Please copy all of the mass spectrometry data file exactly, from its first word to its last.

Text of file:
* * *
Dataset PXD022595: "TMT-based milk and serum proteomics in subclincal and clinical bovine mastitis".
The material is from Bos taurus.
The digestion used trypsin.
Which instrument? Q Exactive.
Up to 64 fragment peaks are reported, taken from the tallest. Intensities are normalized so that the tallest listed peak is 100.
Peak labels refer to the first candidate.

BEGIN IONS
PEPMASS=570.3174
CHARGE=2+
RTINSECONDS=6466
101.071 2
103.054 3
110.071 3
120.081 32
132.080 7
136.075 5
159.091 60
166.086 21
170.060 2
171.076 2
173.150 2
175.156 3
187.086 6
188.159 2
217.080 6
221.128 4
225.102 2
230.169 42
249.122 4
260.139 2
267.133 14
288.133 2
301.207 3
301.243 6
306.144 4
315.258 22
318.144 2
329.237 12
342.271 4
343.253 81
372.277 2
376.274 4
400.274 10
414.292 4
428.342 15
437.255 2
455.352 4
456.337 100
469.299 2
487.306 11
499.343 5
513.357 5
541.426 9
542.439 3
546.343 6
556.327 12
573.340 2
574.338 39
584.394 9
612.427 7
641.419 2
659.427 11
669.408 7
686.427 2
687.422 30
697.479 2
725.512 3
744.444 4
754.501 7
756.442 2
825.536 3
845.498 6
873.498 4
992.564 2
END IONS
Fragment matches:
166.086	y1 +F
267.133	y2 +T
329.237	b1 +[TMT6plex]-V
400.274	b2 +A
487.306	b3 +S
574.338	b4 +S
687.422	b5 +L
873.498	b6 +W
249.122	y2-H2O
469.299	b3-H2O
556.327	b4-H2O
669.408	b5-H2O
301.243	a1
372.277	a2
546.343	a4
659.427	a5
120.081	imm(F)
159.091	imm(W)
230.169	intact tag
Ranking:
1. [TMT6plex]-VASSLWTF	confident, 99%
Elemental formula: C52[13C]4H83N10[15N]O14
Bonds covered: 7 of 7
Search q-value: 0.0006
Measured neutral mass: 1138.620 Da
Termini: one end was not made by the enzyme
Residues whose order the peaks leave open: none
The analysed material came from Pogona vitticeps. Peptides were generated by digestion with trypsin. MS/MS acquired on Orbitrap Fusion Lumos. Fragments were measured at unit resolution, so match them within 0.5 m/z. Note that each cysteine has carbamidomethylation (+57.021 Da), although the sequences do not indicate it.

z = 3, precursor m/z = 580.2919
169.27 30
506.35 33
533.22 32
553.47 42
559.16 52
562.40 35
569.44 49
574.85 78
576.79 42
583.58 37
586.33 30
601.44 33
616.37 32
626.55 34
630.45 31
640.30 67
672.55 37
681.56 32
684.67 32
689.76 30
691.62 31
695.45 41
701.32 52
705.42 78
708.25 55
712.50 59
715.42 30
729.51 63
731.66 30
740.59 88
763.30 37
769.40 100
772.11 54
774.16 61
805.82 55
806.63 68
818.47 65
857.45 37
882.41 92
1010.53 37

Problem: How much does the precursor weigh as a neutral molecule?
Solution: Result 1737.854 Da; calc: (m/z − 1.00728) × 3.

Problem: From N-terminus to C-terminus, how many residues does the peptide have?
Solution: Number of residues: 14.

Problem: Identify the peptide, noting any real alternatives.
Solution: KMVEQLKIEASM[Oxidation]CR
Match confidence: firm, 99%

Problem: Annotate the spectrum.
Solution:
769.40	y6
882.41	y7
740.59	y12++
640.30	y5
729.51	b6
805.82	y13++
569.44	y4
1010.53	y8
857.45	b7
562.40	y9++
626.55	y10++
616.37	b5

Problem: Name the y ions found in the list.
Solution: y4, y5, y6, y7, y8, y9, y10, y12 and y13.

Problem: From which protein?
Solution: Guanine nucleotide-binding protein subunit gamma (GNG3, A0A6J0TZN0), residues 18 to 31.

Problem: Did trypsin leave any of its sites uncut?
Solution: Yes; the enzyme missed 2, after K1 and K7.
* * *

Dataset PXD022595: "TMT-based milk and serum proteomics in subclincal and clinical bovine mastitis".
The material is from Bos taurus.
The digestion used trypsin.
Which instrument? Q Exactive.
Up to 64 fragment peaks are reported, taken from the tallest. Intensities are normalized so that the tallest listed peak is 100.
Peak labels refer to the first candidate.

BEGIN IONS
PEPMASS=570.3174
CHARGE=2+
RTINSECONDS=6466
101.071 2
103.054 3
110.071 3
120.081 32
132.080 7
136.075 5
159.091 60
166.086 21
170.060 2
171.076 2
173.150 2
175.156 3
187.086 6
188.159 2
217.080 6
221.128 4
225.102 2
230.169 42
249.122 4
260.139 2
267.133 14
288.133 2
301.207 3
301.243 6
306.144 4
315.258 22
318.144 2
329.237 12
342.271 4
343.253 81
372.277 2
376.274 4
400.274 10
414.292 4
428.342 15
437.255 2
455.352 4
456.337 100
469.299 2
487.306 11
499.343 5
513.357 5
541.426 9
542.439 3
546.343 6
556.327 12
573.340 2
574.338 39
584.394 9
612.427 7
641.419 2
659.427 11
669.408 7
686.427 2
687.422 30
697.479 2
725.512 3
744.444 4
754.501 7
756.442 2
825.536 3
845.498 6
873.498 4
992.564 2
END IONS
Fragment matches:
166.086	y1 +F
267.133	y2 +T
329.237	b1 +[TMT6plex]-V
400.274	b2 +A
487.306	b3 +S
574.338	b4 +S
687.422	b5 +L
873.498	b6 +W
249.122	y2-H2O
469.299	b3-H2O
556.327	b4-H2O
669.408	b5-H2O
301.243	a1
372.277	a2
546.343	a4
659.427	a5
120.081	imm(F)
159.091	imm(W)
230.169	intact tag
Ranking:
1. [TMT6plex]-VASSLWTF	confident, 99%
Elemental formula: C52[13C]4H83N10[15N]O14
Bonds covered: 7 of 7
Search q-value: 0.0006
Measured neutral mass: 1138.620 Da
Termini: one end was not made by the enzyme
Residues whose order the peaks leave open: none
The analysed material came from Pogona vitticeps. Peptides were generated by digestion with trypsin. MS/MS acquired on Orbitrap Fusion Lumos. Fragments were measured at unit resolution, so match them within 0.5 m/z. Note that each cysteine has carbamidomethylation (+57.021 Da), although the sequences do not indicate it.

z = 3, precursor m/z = 580.2919
169.27 30
506.35 33
533.22 32
553.47 42
559.16 52
562.40 35
569.44 49
574.85 78
576.79 42
583.58 37
586.33 30
601.44 33
616.37 32
626.55 34
630.45 31
640.30 67
672.55 37
681.56 32
684.67 32
689.76 30
691.62 31
695.45 41
701.32 52
705.42 78
708.25 55
712.50 59
715.42 30
729.51 63
731.66 30
740.59 88
763.30 37
769.40 100
772.11 54
774.16 61
805.82 55
806.63 68
818.47 65
857.45 37
882.41 92
1010.53 37

Problem: How much does the precursor weigh as a neutral molecule?
Solution: Result 1737.854 Da; calc: (m/z − 1.00728) × 3.

Problem: From N-terminus to C-terminus, how many residues does the peptide have?
Solution: Number of residues: 14.

Problem: Identify the peptide, noting any real alternatives.
Solution: KMVEQLKIEASM[Oxidation]CR
Match confidence: firm, 99%

Problem: Annotate the spectrum.
Solution:
769.40	y6
882.41	y7
740.59	y12++
640.30	y5
729.51	b6
805.82	y13++
569.44	y4
1010.53	y8
857.45	b7
562.40	y9++
626.55	y10++
616.37	b5

Problem: Name the y ions found in the list.
Solution: y4, y5, y6, y7, y8, y9, y10, y12 and y13.

Problem: From which protein?
Solution: Guanine nucleotide-binding protein subunit gamma (GNG3, A0A6J0TZN0), residues 18 to 31.

Problem: Did trypsin leave any of its sites uncut?
Solution: Yes; the enzyme missed 2, after K1 and K7.